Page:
Survivor: Cook Islands - Advice for the Remaining 11by Jeffrey Clinard -- 11/14/2006
Smart Survivors should always examine their position in the game and know if they are in a strong one or a weak one. The ones in strong positions should always try to keep their positions strong, while players in weak positions should exploit any chance to shake up the status quo. Thatís why I was shocked to see Candice abandon her strong position by declaring mutiny, and even more shocked to see Jonathan following her.
Both of them immediately made four enemies (Yul, Becky, Sundra, and Ozzy) in exchange for uncertain friends. Perhaps they thought it was their chance to get back with Parvati and Adam. If so, it was a risky venture as four votes did not control the vote. The ultimate irony was that good things happened to strategic nitwits. By voting off Brad, Nate, Rebecca, and Jenny ceded the political control of the tribe to the original Raro members.
The early jury duty presents a puzzle to Survivors who can do math. With 11 still in the game, the jury is set for ten jurists. That opens up the possibility for a tie vote. Indeed, even if there is just a final three, it means nine jurists and a possible 3-3-3 jury vote. Iím pretty sure that something will happen to resolve the situation to avoid a tie vote, but it might drive people nuts in the meantime as they ponder how it will play out. My own personal guess is that the final challenge will be for both reward and immunity, with the reward being the ability to nullify a vote of a jury member.
I liked both challenges, as they were new and werenít really repetitive. In particular, I liked the depth charge immunity challenge, as rowing for precision is something new. Overall, I was amused by the way that Aitu won both challenges despite using everybody in both challenges. Raro had twice the number of members and should have been able to pick and choose the right players for the challenges, but went back to camp with nothing.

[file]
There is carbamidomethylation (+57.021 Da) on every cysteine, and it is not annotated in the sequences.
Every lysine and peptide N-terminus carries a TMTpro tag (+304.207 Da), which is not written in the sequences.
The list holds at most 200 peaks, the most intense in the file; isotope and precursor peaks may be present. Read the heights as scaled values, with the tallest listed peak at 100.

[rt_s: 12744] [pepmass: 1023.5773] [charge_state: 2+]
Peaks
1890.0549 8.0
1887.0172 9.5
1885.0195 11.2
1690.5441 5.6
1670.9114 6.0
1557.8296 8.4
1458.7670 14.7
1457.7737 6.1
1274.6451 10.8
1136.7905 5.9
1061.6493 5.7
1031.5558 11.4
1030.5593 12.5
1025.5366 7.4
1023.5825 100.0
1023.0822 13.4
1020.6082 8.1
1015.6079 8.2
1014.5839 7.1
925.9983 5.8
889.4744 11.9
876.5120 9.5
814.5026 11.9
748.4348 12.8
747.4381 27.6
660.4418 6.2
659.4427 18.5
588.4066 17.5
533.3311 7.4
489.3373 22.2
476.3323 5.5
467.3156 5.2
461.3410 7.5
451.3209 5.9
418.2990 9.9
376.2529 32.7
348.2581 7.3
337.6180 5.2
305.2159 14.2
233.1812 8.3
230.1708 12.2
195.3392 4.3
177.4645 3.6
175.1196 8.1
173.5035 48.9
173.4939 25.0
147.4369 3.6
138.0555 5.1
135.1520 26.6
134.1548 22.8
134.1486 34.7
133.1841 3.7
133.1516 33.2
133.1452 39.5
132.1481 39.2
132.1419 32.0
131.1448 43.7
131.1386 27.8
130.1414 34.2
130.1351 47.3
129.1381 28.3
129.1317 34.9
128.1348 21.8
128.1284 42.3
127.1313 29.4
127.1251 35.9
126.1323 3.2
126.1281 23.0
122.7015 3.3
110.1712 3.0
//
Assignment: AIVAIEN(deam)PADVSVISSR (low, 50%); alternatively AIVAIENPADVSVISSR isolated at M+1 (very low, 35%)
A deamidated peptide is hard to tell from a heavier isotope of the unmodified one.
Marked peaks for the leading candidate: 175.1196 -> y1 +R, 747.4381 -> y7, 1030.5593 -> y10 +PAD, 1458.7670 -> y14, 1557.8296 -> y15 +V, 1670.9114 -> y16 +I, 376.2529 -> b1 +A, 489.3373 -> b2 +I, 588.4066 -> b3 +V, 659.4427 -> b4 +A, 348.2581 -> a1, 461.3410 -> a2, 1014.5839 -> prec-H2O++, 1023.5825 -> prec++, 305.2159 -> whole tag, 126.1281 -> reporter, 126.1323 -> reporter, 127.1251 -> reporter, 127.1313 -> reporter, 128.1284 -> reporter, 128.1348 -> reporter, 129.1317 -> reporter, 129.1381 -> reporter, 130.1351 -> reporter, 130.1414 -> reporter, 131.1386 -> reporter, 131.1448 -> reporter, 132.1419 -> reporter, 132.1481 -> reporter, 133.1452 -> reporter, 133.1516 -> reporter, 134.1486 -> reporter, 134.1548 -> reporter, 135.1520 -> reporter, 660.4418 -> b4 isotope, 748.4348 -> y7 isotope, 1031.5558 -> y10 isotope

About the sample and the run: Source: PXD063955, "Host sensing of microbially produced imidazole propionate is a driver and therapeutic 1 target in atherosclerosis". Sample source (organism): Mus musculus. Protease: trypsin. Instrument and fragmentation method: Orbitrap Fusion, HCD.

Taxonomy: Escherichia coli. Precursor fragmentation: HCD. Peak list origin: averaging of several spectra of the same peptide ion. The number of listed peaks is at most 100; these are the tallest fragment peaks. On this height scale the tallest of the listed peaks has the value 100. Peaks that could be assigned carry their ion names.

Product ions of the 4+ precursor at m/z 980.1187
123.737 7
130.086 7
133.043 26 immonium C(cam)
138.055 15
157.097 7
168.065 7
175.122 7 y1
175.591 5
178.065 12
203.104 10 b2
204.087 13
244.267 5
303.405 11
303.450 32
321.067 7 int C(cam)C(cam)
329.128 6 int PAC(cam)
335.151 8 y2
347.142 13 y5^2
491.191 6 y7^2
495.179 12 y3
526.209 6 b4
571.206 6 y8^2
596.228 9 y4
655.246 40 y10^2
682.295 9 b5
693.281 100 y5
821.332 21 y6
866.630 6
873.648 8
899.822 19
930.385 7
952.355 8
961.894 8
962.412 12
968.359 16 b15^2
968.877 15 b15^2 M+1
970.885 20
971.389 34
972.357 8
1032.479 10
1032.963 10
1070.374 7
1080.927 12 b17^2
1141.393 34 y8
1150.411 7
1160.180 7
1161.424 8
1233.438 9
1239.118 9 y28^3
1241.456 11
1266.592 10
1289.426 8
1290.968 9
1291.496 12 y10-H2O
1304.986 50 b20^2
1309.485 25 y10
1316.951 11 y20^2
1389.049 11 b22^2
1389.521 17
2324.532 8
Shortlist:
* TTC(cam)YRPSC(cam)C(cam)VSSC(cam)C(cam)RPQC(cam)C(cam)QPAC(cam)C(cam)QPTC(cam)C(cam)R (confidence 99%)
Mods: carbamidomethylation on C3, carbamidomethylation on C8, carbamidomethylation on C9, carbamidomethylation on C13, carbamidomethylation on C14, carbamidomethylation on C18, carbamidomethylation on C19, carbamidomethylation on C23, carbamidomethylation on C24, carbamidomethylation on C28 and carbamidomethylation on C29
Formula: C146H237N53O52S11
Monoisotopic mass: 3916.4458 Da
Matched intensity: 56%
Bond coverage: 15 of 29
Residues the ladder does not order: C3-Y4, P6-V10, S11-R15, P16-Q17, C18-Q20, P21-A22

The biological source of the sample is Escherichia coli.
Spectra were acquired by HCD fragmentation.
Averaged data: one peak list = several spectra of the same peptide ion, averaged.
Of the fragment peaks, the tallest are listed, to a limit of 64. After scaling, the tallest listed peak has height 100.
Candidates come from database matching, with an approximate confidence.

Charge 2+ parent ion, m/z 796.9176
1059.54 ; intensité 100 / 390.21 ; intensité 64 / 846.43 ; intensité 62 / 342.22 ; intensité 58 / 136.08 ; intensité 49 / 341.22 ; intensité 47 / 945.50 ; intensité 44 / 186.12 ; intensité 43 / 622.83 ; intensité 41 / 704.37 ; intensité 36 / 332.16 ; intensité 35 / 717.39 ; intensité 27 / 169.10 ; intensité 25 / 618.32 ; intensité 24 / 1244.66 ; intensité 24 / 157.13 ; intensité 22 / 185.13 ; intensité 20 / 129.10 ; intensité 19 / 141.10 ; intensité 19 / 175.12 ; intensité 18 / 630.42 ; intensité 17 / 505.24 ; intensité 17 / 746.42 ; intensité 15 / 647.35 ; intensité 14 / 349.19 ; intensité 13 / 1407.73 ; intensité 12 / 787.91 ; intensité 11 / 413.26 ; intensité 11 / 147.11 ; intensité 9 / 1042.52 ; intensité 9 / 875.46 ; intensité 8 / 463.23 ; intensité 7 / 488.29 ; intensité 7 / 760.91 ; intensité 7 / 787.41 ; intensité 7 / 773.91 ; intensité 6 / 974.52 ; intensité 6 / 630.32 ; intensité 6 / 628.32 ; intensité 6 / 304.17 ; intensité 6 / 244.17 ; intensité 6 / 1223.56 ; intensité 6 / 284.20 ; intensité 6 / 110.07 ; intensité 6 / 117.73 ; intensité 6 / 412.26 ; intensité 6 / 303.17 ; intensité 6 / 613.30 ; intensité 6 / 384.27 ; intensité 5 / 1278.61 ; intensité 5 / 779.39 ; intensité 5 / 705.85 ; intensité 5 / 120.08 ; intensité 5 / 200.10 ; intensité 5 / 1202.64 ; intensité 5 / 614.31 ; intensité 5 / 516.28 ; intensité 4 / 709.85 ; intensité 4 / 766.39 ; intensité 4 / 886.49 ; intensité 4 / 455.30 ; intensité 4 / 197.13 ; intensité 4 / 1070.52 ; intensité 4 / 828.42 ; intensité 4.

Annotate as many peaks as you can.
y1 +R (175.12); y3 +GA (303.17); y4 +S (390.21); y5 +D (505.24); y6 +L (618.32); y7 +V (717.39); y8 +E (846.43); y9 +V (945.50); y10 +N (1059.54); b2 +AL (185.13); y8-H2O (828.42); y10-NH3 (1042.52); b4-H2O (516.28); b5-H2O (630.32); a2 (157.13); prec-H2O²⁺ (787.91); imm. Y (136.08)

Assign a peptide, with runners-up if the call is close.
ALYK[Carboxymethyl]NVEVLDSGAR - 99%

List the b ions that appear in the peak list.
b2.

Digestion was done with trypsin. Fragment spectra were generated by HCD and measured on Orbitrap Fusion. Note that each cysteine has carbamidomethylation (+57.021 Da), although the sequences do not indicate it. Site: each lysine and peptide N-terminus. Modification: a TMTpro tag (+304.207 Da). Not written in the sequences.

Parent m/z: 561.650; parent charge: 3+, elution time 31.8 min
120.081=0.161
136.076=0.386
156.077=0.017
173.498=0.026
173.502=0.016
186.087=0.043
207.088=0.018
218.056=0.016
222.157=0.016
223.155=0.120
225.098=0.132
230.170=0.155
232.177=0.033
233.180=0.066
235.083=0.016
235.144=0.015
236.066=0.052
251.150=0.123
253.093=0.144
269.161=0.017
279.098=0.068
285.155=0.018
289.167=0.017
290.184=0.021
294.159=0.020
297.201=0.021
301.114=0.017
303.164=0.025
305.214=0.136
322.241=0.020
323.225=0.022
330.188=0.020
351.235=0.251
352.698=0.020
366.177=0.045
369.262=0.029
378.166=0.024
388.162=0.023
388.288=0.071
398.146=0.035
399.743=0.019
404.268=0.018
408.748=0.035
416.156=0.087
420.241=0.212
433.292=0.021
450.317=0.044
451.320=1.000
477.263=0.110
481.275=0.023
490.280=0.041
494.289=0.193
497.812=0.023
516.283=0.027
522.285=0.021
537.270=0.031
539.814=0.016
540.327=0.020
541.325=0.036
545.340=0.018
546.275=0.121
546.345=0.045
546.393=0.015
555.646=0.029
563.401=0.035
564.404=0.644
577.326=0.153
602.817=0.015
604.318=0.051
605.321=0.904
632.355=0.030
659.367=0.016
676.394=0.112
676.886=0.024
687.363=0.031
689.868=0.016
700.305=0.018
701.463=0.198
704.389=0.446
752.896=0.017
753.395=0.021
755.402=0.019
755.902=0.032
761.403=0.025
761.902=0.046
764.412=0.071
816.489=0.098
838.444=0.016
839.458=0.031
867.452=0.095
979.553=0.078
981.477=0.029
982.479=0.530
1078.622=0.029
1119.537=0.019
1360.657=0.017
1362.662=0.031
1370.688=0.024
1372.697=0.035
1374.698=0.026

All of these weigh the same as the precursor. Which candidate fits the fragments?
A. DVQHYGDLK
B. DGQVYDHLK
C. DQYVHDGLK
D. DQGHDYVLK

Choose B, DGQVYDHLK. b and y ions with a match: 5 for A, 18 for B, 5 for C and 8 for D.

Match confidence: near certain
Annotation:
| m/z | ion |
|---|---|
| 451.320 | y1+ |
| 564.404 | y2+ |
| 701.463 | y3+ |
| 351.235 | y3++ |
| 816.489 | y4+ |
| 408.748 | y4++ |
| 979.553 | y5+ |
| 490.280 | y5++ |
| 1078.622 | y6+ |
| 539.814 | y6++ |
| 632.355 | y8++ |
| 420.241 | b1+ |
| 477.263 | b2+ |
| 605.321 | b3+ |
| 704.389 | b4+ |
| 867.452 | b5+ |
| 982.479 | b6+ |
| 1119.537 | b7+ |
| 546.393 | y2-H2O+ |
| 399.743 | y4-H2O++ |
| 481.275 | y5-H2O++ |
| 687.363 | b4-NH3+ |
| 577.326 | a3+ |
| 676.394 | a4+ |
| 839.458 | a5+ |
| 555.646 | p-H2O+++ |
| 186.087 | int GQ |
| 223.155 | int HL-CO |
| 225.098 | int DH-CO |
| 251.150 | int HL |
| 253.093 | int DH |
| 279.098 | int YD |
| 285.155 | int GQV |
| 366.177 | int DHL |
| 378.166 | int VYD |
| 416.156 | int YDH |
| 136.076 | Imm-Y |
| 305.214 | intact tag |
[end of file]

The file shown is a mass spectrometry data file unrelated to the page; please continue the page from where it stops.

In any case, despite a new shuffle of players and tribes, 11 players remain in the game. What should each Survivor do to advance in the game? Itís advice for the remaining 11.
Aitu: I agree with Yul; I was shocked to see Candice and Jonathan abandon your tribe to live with Raro. Despite the tighter bonding of your remaining four members, every member of the Aitu tribe lost with the defection. Your tribe no longer can control the votes unless you remain intact and merge at seven or later.
Yul: Be glad you have the hidden immunity talisman, as the odds you are going to need it have improved. While you arenít likely to get voted out soon, youíll be merging short of allies. Be on the lookout for the minority faction in the Raro tribe - you can use them to force a new position in the game.
Becky: Even more so than Yul, you need to figure out the power structure on Raro in order to know which faction to create a new majority with. For now, you should be fine as you have your tightest ally with you, and Sundra and Ozzy should each be willing to sell out the other to save themselves if you return to Tribal Council. Remember that ten left is the traditional merge time, so you might consider getting rid of challenge threat Ozzy if it comes to it.
Sundra: You are in a precarious position, but I think you can work carefully through it into a better one if you play your cards right. The first card is to work to get rid of Ozzy if you return to Tribal Council. Post-merge, heís probably the largest challenge threat in the game. You should also be part of a new majority alliance after the merge, which can help you for a few votes. At that point, Iíll be back for a new way to play out your cards.
Ozzy: While you are still of value to Aitu as long as two tribes remain, your position is going downhill. You need to merge with the rest of Aitu intact and your position then skyrockets. If not, youíre in a lot of trouble, as you are the probable target given the probable end of the two-tribe game and your ability to win challenges in the post-merge game. If it comes to it, be prepared to try to use your ability to get food as a selling point of you against Sundra, and if that doesnít seem to be working, at least suggest the idea that Yul has the hidden immunity talisman, and suggest trying to force it out before the merge.